Ultimate Zero and One: Computing at the Quantum Frontier
Springer Science & Business Media, Oct 22, 1999 - Computers - 250 pages
As miniaturization deepens, and nanotechnology and its machines become more prevalent in the real world, the need to consider using quantum mechanical concepts to perform various tasks in computation increases. Such talks include: the teleporting of information, breaking heretofore "unbreakable" codes, communicating with messages that betray eavesdropping, and the generation of random munbers. To date, there has been no book written which applies quantum physics to the basic operations of a computer. This one does, thus presenting us with the ideal vehicle for explaining the complexities of quantum mechanics to students, researchers and computer engineers, alike, as they prepare to design and create the computing and information delivery systems for the future. Both authors have solid backgrounds in the subject matter at the theoretical and research level, as well as experience on a more practical plane. While also intended for use as a text for senior/grad level students in computer science/physics/engineering, this book has its primary use as an up-to-date reference work in the emerging interdisciplinary field of quantum computing. It does require knowledge of calculus and familiarity with the concept of the Turing machine.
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1-qubit Alice and Bob amplitude atom beam splitter bit string bomb Chapter classical computer classical physics controlled-nOT cryptosystem decrypt described deterministic Turing machine digits effect efficiently electron encode encrypted energy entangled example exponential fact factor frequency function given halt Hence horizontal initial input integers interaction-free interactions interferometer key pad laser logic mathematical measurement molecule nuclear spins one-time pad operation orientation outcomes output pair particle particular perform photon physicists polarized photons polynomial possible predict prefix-free prime private key probabilistic probability problem public key pulses puter quan quantum algorithm quantum circuit quantum computer quantum cryptography quantum gates quantum mechanics quantum memory register quantum parallelism quantum physics quantum system quantum teleportation quantum theory quantum Turing machine qubit random numbers Register2 result rotation scheme sequence Shor's algorithm simulate solve step superposition tape teleportation tion vertical Walsh-Hadamard gate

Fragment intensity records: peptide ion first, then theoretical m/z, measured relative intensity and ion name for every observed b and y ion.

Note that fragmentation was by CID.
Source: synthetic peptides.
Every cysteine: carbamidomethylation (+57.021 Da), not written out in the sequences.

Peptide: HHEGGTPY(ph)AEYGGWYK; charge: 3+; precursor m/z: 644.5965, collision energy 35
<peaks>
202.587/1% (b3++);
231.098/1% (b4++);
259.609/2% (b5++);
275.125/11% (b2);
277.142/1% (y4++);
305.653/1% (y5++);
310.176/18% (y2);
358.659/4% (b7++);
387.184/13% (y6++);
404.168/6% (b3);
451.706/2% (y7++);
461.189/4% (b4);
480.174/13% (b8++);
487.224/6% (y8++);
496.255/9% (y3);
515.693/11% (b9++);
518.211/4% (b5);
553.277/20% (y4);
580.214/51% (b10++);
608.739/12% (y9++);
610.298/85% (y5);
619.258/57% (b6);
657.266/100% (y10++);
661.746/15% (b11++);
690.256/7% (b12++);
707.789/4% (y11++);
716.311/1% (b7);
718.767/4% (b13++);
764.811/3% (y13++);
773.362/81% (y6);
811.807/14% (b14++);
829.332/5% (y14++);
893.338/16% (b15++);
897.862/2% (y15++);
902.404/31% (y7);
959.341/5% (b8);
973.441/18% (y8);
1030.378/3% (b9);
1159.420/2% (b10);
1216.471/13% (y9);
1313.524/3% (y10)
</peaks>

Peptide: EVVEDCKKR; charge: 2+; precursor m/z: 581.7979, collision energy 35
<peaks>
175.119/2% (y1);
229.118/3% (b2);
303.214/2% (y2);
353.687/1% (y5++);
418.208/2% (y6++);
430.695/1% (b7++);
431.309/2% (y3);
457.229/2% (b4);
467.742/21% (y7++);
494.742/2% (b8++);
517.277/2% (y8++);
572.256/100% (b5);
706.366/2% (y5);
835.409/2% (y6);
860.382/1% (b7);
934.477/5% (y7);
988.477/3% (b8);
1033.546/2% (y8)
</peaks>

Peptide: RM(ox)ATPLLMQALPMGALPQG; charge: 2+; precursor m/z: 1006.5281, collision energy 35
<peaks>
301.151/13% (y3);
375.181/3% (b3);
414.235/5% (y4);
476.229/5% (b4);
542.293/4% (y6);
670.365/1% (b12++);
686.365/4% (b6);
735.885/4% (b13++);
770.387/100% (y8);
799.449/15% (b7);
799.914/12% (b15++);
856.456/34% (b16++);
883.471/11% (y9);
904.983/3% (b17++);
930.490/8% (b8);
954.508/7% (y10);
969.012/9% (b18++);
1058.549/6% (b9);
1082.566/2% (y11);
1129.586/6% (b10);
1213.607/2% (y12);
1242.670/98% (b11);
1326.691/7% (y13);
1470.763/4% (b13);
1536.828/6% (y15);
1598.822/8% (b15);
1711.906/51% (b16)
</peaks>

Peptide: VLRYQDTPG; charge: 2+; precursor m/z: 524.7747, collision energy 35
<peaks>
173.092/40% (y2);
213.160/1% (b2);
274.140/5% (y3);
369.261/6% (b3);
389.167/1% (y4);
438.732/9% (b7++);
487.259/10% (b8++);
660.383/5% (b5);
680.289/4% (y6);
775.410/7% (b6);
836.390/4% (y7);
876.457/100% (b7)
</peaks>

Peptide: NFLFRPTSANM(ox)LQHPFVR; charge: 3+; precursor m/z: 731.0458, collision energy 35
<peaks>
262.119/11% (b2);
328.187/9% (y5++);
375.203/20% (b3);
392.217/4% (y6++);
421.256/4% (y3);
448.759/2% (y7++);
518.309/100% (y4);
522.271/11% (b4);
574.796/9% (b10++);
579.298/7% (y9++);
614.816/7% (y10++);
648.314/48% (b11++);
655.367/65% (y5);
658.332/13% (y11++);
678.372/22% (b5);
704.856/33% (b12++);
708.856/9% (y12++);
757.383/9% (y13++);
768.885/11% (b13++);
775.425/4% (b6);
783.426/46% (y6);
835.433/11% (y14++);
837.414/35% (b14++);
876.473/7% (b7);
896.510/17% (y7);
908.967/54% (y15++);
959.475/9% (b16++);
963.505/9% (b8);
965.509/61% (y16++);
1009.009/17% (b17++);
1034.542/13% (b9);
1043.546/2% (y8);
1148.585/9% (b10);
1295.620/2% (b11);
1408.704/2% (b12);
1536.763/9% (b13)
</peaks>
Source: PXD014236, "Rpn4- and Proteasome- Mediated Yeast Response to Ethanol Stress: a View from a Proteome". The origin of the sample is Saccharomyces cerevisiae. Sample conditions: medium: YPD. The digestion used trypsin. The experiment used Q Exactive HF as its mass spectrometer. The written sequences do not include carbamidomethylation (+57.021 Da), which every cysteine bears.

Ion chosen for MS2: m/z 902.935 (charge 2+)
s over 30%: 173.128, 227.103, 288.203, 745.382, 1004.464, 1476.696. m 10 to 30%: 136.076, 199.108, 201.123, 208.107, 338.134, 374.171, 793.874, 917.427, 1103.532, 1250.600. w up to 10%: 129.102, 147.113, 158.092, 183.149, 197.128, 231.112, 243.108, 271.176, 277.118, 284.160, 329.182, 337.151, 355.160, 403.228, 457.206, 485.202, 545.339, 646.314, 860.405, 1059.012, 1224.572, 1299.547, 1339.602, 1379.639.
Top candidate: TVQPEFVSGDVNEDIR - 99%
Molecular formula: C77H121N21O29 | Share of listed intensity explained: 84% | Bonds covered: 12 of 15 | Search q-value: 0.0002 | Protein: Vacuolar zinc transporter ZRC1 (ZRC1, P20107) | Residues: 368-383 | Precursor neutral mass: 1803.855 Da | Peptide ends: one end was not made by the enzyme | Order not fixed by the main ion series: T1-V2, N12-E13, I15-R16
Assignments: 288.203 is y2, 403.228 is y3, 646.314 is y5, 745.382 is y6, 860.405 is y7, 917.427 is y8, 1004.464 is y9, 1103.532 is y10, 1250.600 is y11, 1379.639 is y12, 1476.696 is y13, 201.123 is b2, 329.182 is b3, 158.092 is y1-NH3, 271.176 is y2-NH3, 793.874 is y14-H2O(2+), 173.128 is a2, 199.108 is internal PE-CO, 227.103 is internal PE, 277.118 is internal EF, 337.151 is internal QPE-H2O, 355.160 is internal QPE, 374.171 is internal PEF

Page xi - Thus, thought processes and quantum systems are analogous in that they cannot be analyzed too much in terms of distinct elements, because the "intrinsic" nature of each element is not a property existing separately from and independently of other elements but is, instead, a property that arises partially from its relation with other elements.